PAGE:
In Pre-Sequel, the action starts with you showing up at Helios, a Hyperion-owned space station, to bail out Jack, a seemingly-random employee attempting to ward off the invasion of a powerful army. While the two DLC characters are essentially newcomers to the series, the four original ones should be familiar in some shape or form to series veterans. Athena was an ally in one of the first game's expansions, Wilhelm and Nisha (aka: Sheriff of Lynchwood) provided boss fights in the second game and Claptrap has been an incredibly annoying sidekick throughout the series.

Borderlands: The Pre-Sequel (Xbox 360) image

As one could expect, each of these characters has multiple skill trees and, by gaining levels, you can add all sorts of buffs and improvements to your pick. For example, using Nisha, you'll gain the ability to enter "Showdown" mode, which gives you auto-aim and a damage buff for a few seconds. After getting to the end of my choice of skill trees, I got the ability to get a second gun as long as I was using a pistol. Combining Showdown's additional damage with an additional gun made her a force to be reckoned with and carried me through a few tough late-game encounters with far less frustration than I'd been experiencing before I'd unlocked that skill.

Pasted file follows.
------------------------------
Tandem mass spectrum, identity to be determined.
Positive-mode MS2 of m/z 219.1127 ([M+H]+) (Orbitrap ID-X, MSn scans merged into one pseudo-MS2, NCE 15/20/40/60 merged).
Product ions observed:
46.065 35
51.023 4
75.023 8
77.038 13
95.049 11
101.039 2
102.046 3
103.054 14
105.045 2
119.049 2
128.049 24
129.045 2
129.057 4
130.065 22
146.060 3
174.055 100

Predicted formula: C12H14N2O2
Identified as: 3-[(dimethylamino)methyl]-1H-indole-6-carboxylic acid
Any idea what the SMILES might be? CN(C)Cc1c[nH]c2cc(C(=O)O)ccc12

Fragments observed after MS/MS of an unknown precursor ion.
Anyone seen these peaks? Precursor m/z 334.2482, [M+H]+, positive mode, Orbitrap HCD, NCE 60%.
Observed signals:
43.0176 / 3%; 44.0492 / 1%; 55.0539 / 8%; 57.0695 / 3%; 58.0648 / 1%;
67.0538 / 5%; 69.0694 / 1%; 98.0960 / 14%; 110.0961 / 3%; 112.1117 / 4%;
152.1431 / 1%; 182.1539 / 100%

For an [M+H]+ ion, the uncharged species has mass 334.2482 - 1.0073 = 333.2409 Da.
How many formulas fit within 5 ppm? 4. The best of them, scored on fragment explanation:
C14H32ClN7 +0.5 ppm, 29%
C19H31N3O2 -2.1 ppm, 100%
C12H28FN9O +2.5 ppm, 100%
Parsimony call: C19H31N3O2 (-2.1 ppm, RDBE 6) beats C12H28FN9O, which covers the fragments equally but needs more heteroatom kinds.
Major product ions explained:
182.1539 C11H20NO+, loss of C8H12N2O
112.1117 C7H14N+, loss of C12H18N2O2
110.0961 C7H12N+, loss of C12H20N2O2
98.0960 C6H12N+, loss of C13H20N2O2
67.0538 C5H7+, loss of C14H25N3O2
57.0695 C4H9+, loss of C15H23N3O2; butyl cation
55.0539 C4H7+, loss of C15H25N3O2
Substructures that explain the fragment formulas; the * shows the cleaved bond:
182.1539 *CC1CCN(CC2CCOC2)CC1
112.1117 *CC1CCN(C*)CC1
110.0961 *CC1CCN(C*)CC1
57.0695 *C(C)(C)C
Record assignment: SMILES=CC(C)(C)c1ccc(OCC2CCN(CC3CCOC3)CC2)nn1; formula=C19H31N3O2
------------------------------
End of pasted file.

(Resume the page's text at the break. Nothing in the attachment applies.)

As one also could expect, that whole "bail out Jack" deal doesn't work as intended and you'll have to flee to Elpis, a moon of previous setting Pandora, in order to find some allies to assist in reclaiming the station. To make this job a bit more stressful for all involved, Hyperion was searching for a Vault on that moon and Colonel Zarpedon, the leader of that opposing army, feels that is a very bad idea. So bad that she's willing to use Helios' weaponry to destroy Elpis even if doing so kills every person currently on that rock.